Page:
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Front Page » Transportation » Tri-Rail into downtown Miami awaits Brightline’s action

Tri-Rail into downtown Miami awaits Brightline’s action

Written by on December 3, 2019
Tri-Rail into downtown Miami awaits Brightline’s action

Thousands of would-be downtown commuters wait anxiously to learn when Tri-Rail trains will roll into Miami Central station, and they aren’t alone.

The South Florida Regional Transportation Authority, Tri-Rail’s parent, must wait for Florida East Coat Railway, which owns the Brightline commuter service, to have its Positive Train Control (PTC) system certified by the federal government before it can move forward.

PTC is a federally mandated safety system that must be installed and running in all US trains and along tracks by December 2020. The system Tri-Rail uses isn’t consistent with the one Florida East Coast Railway uses, but there are ways to make them interoperable.

Once Brightline’s PTC is certified, “We will apply to be a tenant on their tracks,” said Steven L. Abrams, authority executive director, in June. “We are dependent on their certification.”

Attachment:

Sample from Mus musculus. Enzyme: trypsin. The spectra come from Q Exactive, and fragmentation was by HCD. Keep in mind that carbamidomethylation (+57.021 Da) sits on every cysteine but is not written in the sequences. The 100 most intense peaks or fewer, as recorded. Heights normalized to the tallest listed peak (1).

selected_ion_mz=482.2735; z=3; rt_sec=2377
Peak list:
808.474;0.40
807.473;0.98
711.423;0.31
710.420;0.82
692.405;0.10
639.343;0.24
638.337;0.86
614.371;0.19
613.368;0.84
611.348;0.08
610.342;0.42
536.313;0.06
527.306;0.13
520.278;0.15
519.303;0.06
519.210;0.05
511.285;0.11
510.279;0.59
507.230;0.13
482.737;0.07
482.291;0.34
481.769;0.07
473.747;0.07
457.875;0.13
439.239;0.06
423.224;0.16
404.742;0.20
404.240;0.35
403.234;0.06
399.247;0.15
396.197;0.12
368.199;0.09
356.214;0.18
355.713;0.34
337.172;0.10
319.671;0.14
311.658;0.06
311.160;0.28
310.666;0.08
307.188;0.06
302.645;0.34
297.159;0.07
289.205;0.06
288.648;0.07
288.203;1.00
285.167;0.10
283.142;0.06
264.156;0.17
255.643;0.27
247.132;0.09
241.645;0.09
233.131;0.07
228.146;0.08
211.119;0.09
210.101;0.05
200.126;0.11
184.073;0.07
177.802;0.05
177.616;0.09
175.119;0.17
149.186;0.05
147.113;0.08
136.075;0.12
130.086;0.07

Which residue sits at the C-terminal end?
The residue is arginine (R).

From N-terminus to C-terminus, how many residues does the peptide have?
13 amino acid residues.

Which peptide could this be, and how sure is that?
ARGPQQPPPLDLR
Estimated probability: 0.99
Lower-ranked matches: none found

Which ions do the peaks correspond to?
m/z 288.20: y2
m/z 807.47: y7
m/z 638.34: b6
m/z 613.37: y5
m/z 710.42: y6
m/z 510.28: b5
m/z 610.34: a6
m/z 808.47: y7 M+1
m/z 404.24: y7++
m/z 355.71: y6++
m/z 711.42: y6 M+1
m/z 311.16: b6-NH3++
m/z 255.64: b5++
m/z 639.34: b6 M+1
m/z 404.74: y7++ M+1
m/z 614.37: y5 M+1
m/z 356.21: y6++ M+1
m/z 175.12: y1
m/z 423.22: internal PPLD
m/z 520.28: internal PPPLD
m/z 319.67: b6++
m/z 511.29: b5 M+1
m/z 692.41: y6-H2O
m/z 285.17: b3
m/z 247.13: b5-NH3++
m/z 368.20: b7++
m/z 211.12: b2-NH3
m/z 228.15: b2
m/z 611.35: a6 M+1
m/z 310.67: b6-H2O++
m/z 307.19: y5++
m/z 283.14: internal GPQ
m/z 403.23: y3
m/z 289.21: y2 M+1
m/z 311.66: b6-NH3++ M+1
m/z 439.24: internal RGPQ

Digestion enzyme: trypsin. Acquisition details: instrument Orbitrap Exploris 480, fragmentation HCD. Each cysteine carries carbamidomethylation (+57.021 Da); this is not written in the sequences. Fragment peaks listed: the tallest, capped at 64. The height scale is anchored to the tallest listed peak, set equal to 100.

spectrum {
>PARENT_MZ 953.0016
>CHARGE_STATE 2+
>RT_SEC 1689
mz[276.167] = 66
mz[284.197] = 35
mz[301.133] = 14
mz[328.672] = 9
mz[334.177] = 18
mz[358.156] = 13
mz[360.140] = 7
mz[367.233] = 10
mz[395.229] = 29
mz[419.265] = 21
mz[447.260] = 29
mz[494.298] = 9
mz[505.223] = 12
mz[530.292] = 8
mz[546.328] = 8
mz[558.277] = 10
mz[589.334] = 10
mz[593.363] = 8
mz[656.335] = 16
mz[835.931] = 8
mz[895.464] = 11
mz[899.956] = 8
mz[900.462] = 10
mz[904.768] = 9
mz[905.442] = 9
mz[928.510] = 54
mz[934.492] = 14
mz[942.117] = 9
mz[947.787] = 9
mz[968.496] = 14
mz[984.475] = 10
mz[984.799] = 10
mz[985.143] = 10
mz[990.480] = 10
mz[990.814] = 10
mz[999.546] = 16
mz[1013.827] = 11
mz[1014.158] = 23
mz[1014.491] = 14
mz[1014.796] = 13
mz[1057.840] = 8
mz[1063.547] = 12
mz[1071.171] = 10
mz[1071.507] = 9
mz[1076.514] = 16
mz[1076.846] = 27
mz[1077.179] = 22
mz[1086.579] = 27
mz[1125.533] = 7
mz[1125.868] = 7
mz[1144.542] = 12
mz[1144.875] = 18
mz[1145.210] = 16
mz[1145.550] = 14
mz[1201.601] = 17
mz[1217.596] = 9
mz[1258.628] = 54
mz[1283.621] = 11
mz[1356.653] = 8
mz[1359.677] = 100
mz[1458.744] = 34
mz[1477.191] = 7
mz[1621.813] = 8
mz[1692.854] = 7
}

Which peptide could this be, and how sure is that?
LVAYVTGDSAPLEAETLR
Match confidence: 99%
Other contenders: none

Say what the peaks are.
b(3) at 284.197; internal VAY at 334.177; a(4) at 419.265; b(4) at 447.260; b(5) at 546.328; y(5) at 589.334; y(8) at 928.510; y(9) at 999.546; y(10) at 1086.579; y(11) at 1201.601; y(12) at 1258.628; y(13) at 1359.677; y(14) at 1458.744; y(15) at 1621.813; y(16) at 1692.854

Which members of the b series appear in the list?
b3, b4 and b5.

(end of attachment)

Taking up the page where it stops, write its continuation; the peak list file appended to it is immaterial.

Brightline hasn’t given Tri-Rail officials any indication of how the process is going, Mr. Abrams said this week. “PTC is very costly and complicated to install. We talk with them frequently and we ask, but we don’t know. I’m sure they’re working on it very diligently, because nobody wants to face the consequences of missing the 2020 deadline.”

Brightline was contacted for comment on this story, but no response had been received by press time.

In February, Bonnie Arnold, former Tri-Rail spokesperson, said many issues had been resolved at MiamiCentral, Brightline’s station. Tri-Rail has two sets of tracks there; Brightline three.

“We’ve solved the level-boarding issue,” Ms. Arnold said then. “As soon as they let us know that 90% of their work is done on the tracks, we can get in there and finish the rest.”